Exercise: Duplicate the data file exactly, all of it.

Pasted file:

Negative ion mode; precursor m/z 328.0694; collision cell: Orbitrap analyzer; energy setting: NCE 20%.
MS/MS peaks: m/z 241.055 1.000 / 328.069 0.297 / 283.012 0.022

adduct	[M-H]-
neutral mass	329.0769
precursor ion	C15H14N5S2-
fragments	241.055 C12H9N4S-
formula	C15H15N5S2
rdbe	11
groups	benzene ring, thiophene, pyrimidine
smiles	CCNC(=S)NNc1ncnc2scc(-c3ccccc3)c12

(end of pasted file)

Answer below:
Negative ion mode; precursor m/z 328.0694; collision cell: Orbitrap analyzer; energy setting: NCE 20%.
MS/MS peaks: m/z 241.055 1.000 / 328.069 0.297 / 283.012 0.022

adduct	[M-H]-
neutral mass	329.0769
precursor ion	C15H14N5S2-
fragments	241.055 C12H9N4S-
formula	C15H15N5S2
rdbe	11
groups	benzene ring, thiophene, pyrimidine
smiles	CCNC(=S)NNc1ncnc2scc(-c3ccccc3)c12